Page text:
# VS Code extension

A key tool for leveraging JuliaHub capabilities is the JuliaHub VSCode extension which provides a seamless way to execute julia scripts in the cloud directly from a local IDE. This tutorial highlights the key steps and features to best take advantage of its capabilities.

## Getting started

To use JuliaHub through the VSCode extension, an account must first have been created on JuliaHub.

The Julia language support must also have been added to VSCode, as documented in the Julia extension documentation.

Then, the JuliaHub extension can be added (search for JuliaHub in the View > Extensions menu). After its installation, the JuliaHub extension logo should appear in the left menu panel.

Code development is made locally like for any other project. First clone the tutorial repo:

 git clone https://github.com/JuliaComputing/JuliaHubVSCodeExtensionTutorial.jl

Then open the tutorial folder in VSCode and ensure that the working directory points to the tutorial's root folder (using pwd() in Julia's REPL). To activate the project, press ] key in the REPL to use the package mode, then type the following command:

pkg> activate .

## Executing a script

The code of this tutorial performs a simple simulation to estimate the value of π. The idea is to randomly generate 2-dimensional points over a square and then assess whether those points belongs or not to the inscribed circle (figure generated with plot-simul.jl).

The value of π can be inferred based on the following relationship between the areas of the square and circle:

\begin{aligned} \frac{n_○}{n_□} \approx \frac{A_○}{A_□} = \frac{\pi r^2}{4*r^2} = \frac{\pi}{4} \end{aligned}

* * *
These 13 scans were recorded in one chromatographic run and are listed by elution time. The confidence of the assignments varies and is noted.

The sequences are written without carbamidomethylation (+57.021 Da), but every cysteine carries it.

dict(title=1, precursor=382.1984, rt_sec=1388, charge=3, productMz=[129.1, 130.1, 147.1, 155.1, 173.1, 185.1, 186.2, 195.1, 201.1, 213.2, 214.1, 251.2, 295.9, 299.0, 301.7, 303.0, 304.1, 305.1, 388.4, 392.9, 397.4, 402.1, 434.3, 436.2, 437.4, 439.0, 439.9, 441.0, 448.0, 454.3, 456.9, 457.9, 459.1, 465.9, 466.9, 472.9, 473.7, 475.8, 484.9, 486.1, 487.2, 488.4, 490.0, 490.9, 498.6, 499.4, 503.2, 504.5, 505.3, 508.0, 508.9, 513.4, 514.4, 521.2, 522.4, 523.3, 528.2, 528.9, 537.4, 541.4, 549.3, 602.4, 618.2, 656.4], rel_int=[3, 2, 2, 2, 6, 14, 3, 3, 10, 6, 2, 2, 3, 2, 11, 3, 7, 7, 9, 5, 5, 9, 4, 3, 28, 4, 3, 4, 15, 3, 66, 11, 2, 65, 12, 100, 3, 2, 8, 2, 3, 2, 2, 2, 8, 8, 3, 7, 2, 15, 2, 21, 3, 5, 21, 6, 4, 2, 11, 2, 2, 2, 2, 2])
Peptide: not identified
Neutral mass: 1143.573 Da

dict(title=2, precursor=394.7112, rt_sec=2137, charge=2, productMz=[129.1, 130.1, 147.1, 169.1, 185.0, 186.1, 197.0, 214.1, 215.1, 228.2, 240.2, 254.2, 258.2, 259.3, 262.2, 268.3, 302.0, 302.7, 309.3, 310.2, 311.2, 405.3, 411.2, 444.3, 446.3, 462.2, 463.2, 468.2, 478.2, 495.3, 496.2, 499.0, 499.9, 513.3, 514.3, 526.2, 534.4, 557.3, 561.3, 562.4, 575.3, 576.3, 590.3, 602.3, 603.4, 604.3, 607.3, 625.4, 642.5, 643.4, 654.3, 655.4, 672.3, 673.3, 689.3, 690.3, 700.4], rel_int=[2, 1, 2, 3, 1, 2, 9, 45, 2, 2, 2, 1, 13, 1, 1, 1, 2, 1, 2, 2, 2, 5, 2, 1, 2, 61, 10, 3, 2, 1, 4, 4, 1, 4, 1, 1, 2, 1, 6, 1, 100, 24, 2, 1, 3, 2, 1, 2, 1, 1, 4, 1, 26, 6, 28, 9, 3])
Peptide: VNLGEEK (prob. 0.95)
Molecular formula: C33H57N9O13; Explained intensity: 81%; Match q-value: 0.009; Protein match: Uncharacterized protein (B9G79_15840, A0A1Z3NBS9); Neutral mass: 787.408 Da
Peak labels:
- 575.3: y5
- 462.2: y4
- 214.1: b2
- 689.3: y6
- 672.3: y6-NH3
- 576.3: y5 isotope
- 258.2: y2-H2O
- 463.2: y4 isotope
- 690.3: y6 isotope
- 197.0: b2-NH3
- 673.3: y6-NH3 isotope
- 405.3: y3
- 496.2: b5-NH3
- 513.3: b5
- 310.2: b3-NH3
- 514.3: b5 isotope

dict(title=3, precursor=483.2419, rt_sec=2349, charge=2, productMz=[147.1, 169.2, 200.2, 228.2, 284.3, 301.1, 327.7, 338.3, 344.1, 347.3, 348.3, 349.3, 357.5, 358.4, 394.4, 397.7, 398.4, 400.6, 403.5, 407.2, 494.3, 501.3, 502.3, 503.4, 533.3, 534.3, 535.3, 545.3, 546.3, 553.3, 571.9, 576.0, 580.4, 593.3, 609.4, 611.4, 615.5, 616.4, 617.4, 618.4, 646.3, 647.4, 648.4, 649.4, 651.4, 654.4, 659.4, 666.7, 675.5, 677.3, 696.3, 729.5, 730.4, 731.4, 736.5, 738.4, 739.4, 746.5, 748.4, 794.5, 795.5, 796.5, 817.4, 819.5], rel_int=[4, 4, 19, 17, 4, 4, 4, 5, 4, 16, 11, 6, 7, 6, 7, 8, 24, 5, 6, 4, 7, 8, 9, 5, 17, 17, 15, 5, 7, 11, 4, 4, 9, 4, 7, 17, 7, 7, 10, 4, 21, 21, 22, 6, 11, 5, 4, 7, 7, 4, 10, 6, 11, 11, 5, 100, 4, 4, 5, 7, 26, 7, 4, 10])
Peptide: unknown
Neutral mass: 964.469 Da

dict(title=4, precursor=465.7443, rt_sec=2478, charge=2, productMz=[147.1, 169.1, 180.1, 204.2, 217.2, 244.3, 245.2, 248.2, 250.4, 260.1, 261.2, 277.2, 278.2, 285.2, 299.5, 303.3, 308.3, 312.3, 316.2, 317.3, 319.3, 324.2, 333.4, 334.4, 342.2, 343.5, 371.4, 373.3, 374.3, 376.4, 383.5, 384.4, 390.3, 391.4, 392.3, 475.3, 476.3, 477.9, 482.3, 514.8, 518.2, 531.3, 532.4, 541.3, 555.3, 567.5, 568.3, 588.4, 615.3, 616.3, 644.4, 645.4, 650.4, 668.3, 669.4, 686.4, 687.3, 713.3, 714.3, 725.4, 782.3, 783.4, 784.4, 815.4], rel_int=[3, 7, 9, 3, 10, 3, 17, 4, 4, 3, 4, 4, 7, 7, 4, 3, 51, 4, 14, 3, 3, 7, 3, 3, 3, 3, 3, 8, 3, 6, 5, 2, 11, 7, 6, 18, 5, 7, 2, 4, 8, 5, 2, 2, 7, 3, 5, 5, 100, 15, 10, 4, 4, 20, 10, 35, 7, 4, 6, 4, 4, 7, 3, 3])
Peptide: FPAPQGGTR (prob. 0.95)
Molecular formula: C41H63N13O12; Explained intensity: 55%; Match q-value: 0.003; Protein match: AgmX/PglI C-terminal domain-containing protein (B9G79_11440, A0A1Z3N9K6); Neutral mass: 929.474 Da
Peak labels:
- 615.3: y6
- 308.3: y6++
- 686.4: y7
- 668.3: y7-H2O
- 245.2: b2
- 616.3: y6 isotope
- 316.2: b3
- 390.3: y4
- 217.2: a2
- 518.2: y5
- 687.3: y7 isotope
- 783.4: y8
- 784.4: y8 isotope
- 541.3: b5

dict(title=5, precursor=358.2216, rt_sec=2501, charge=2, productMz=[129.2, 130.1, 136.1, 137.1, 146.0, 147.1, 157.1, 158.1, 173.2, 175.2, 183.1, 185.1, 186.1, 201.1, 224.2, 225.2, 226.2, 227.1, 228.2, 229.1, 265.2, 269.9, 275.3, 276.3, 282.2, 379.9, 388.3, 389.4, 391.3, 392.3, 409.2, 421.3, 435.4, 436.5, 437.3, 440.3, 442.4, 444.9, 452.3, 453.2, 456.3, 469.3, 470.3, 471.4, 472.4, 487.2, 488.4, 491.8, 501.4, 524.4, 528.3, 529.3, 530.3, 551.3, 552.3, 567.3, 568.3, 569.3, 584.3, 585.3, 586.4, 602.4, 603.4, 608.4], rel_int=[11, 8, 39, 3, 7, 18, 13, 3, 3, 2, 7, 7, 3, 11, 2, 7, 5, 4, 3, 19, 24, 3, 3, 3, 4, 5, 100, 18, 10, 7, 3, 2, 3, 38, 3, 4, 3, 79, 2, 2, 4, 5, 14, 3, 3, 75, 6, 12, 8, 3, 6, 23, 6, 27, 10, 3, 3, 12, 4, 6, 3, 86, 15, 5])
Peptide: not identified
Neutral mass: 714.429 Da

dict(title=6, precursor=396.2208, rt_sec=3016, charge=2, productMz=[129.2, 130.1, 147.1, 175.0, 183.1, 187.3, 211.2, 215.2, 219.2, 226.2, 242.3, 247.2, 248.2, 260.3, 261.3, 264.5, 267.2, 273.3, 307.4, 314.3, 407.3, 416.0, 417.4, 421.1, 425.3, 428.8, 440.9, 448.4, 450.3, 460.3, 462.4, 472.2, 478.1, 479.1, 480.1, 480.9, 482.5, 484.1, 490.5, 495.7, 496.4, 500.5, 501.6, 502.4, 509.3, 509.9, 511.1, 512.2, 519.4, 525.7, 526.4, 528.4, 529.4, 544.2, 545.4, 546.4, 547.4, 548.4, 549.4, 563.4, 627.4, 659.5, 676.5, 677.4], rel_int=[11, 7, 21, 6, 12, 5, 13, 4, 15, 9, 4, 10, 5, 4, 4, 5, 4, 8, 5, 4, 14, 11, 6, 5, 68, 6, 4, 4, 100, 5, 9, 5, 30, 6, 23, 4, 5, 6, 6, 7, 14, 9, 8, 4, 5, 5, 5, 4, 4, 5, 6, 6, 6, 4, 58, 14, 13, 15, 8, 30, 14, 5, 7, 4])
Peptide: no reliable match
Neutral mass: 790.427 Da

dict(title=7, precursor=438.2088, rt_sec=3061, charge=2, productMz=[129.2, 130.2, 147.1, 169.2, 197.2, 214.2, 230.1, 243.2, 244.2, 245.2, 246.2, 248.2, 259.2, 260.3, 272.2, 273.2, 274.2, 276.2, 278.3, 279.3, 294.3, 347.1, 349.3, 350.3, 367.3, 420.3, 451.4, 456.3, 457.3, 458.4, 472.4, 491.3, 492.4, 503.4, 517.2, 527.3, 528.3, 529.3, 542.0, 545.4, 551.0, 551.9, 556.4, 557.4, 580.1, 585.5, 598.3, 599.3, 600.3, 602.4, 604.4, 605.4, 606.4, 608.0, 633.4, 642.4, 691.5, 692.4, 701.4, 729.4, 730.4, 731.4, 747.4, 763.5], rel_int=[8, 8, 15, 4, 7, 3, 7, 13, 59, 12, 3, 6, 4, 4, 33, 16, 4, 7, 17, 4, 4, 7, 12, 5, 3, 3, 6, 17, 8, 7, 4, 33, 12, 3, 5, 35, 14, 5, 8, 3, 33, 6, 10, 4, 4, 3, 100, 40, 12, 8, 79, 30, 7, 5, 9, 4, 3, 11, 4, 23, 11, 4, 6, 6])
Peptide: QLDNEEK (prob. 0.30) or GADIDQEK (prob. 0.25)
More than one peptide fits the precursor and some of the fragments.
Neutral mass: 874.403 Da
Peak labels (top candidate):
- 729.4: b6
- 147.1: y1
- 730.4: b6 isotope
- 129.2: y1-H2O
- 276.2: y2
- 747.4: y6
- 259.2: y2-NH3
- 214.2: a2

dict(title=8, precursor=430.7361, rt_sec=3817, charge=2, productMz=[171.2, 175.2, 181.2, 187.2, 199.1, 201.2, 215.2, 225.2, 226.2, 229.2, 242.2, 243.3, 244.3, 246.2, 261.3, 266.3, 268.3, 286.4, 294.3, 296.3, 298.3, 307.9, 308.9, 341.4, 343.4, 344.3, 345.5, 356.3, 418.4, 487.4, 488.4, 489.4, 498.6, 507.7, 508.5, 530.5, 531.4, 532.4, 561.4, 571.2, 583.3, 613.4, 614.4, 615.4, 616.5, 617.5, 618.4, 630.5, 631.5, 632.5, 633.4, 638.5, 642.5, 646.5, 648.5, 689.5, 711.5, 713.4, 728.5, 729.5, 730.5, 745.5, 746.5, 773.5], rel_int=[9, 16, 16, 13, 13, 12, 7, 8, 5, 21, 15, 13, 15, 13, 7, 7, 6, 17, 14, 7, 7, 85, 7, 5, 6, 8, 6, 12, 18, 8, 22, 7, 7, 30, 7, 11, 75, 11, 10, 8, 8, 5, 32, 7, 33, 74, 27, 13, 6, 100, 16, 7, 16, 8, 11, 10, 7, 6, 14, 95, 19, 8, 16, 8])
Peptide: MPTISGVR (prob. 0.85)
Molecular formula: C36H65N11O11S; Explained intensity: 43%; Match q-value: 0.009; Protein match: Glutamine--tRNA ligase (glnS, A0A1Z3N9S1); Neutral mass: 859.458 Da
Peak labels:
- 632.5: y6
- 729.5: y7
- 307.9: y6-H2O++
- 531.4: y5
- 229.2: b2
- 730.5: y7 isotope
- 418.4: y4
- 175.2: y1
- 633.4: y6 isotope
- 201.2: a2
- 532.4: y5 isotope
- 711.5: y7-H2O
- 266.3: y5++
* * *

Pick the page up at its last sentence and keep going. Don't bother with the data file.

The associated program to perform this estimation is in src/VSCodeExtension.jl:

function estimate_pi_single(n)
n > 0 || throw(ArgumentError("number of iterations must be > 0, got $n")) incircle = 0 for i = 1:n x, y = rand() * 2 - 1, rand() * 2 - 1 if x^2 + y^2 <= 1 incircle += 1 end end return 4 * incircle / n end To use that code, a launcher script ./script_single.jl is included in the main folder and is adapted for a job launched on JuliaHub: using VSCodeExtension using JSON3 n = 1_000_000_000 stats = @timed begin estimate_pi_single(n) end @info "Finished computation. π estimate: " stats[:value] results = Dict( :pi => stats[:value], :num_trials => n, :compute_time => stats[:time] ) open("results.json", "w") do io JSON3.pretty(io, results) end ENV["RESULTS"] = JSON3.pretty(results) ENV["RESULTS_FILE"] = "results.json" The script can be submitted after configuring the JuliaHub extension menu: • Package server: should already be set to default https://juliahub.com. • Bundle directory: refers to the path of the project or package (where Project.toml and Manifest.toml can be found). If not specified, the script will be executed in standalone, making the dependency packages or source code not available. • Julia script: the script to be executed. ## Accessing results The above script is like any other valid one for running locally, except for two environment variables with a special interpretation that get defined at the end: • RESULTS: an environment that accepts a json string (using for example JSON.json or JSON3.write). Values of that string are displayed in the in the logs accessible from the Actions menu associated with each job found in the Job List section. • RESULTS_FILE: a string path to a file containing the desired results. This results file is also accessible from the JuliaHub menu in the VSCode extension (Actions > Download results). The results file can also be downloaded on the online platform under the Compute > Job List section. If multiple result files are desired, you can simply specify a directory as your RESULTS_FILE. JuliaHub will tar up everything that appears in that directory. After downloading it, the resulting tar file can then be unpacked using tar -xvf <tarball-file-name> path_results = "$(@__DIR__)/results"